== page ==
It wasn’t just the affected athletes who were stunned by last week’s news that the Gophers were dropping three sports. Women’s cross-country runner Tate Sweeney was in class when text messages began flooding her phone, saying the men’s track and field (indoor and outdoor), tennis and gymnastics teams were being eliminated because of financial and gender-equity issues.

“I got a break and saw my roommates, and we all started to cry,” she said. “It really hit us hard. This is our family.”

That shock and sorrow quickly turned to righteous indignation, then to action. Wednesday, the three teams and their supporters took to the campus streets. About 400 people participated in a march organized by the women’s track team, walking from the Athletes Village to Morrill Hall to protest athletic director Mark Coyle’s decision to get rid of the three sports after the 2020-21 season.

Athletes, coaches, fans, donors, kids and dogs all took part, chanting and holding signs with slogans such as “Coyle Ain’t Loyal” and “People over Money.” The march was part of a wide-ranging and swiftly mobilized effort to save the sports, including social-media accounts, petitions, fundraisers and committees.

Coyle announced the decision last Thursday, citing revenue losses caused by the pandemic and the need to meet Title IX rules on gender balance. The Board of Regents still must vote to approve the cuts before they become final.

Much of the revenue decline comes from postponing the Big Ten football season, a decision that was reversed Wednesday. Though football will start on Oct. 23, the U still plans to drop the three sports.

In a statement, the school said, “Gopher Athletics is still facing a significant loss in revenue, tens of millions of dollars this year alone, and still needs to take steps to ensure compliance with its commitment to provide gender-equitable participation opportunities for students consistent with federal law requirements.”

That did not sit well with Wednesday’s marchers. In impassioned speeches, athletes questioned the U’s commitment to diversity, its loyalty to its student-athletes and its understanding of what their sports have contributed to the school and community.

“This is a statement from the flagship university of this state that our sports, our teams, our families are not worth the money,” said Eric Rousemiller, a junior thrower on the track and field team, in a speech on the steps of Morrill Hall. “I pray that Mark Coyle and the Board of Regents can see the damage they have caused in the communities of these sports, and that they give these teams a second chance.”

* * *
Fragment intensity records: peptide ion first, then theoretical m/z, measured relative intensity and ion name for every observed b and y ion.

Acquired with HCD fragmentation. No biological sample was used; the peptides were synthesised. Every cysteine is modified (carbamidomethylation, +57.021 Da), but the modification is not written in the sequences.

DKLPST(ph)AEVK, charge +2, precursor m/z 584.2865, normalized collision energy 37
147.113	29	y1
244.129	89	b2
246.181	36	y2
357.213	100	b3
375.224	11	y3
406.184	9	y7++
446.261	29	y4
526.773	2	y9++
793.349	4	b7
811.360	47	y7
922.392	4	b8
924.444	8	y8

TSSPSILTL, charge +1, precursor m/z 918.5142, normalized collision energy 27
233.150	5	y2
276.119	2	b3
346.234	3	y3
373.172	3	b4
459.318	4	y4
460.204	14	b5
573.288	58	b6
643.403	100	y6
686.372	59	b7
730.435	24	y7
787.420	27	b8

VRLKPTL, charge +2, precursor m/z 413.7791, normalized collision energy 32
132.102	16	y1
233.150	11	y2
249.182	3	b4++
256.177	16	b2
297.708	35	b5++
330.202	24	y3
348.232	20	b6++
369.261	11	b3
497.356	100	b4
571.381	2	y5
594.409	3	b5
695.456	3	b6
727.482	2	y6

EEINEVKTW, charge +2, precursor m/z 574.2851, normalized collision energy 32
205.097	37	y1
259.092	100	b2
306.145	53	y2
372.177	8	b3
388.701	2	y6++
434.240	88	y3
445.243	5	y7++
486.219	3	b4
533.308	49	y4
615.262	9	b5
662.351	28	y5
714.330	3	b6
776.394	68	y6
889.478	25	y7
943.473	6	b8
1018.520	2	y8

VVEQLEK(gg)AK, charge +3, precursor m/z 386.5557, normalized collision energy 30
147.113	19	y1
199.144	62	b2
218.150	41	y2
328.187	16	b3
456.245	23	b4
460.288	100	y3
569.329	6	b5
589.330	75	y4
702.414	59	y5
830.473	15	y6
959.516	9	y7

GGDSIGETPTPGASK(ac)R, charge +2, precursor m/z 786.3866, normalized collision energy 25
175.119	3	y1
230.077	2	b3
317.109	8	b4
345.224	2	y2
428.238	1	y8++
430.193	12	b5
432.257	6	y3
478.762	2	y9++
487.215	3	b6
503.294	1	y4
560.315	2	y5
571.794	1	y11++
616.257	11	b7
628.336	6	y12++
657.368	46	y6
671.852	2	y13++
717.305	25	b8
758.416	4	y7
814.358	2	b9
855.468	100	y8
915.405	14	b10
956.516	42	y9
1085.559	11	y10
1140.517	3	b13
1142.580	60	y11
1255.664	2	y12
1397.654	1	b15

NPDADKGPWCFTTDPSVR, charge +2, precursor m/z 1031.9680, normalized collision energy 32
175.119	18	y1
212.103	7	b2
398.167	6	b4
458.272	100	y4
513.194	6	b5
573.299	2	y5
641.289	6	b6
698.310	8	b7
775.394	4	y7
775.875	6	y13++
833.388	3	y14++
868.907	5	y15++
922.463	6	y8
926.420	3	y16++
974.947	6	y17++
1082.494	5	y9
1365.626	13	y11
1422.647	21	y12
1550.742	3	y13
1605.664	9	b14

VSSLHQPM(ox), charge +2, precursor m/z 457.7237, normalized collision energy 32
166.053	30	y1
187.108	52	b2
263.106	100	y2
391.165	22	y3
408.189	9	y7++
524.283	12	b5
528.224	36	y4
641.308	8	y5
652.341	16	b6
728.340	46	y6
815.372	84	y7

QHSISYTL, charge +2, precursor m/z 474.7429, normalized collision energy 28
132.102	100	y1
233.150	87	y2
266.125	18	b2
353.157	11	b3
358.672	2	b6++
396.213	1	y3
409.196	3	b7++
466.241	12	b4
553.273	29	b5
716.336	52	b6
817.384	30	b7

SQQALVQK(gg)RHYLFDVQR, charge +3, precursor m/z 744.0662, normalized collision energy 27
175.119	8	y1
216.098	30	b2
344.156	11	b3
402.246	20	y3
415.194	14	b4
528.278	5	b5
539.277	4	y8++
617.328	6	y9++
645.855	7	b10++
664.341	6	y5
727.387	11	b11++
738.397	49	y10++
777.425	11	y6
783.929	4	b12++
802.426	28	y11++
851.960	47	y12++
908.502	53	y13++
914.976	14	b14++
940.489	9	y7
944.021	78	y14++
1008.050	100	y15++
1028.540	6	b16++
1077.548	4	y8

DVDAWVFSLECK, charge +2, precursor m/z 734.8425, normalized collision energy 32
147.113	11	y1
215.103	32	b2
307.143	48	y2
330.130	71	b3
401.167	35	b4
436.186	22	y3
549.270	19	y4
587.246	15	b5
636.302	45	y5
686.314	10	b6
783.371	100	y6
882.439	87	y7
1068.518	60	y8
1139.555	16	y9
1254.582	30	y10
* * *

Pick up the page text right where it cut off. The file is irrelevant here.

In the six days since Coyle’s announcement, multiple accounts on Facebook, Twitter and Instagram have been created to support the teams. A petition on change.org to reinstate track had 20,000 signatures as of Wednesday evening.

Coyle and U President Joan Gabel said last week they “do not believe there is a realistic fundraising goal we could set” to keep the sports. That eliminates the potential for a fund drive like the one the Gophers held in 2002 to save men’s and women’s golf and men’s gymnastics.

Those sports were going to be cut until a campaign raised $2.8 million in nine months. The effort included a three-hour telethon on KARE-11 that pulled in $673,000. More than 1,700 people donated, giving amounts from $5 to $300,000.

Last week’s announcement left athletes, alumni and supporters feeling blindsided, angry that Coyle and Gabel did not give them a chance to discuss solutions before taking such drastic action. Coyle did address the potential of cutting some sports in May, saying then “everything is on the table.”

Olympian Ben Blankenship, a former Gophers runner, said on Twitter he would “never again” represent the U as an institution. That ire continued to spill out during Wednesday’s rally.

Athletes from other sports, including football player Seth Green, came to support their Gophers counterparts. Men’s gymnastics coach Mike Burns walked the entire route with a cane after having a knee replacement three weeks ago. The group marched politely, wearing masks and observing traffic lights but with purpose.

“We want to make our voices heard,” decathlete Teddy Frid said. “We hope Mark Coyle and the Board of Regents and everyone behind this decision sees the amount of people out here, and knows how [furious] we are.”

Sweeney noted that Brown University cut men’s track in May and reversed the decision after an outcry. She is optimistic the same could happen at the U, with an effort she said is just getting started.

“We’re not going to just let this stand,” she said. “We’re going to fight.”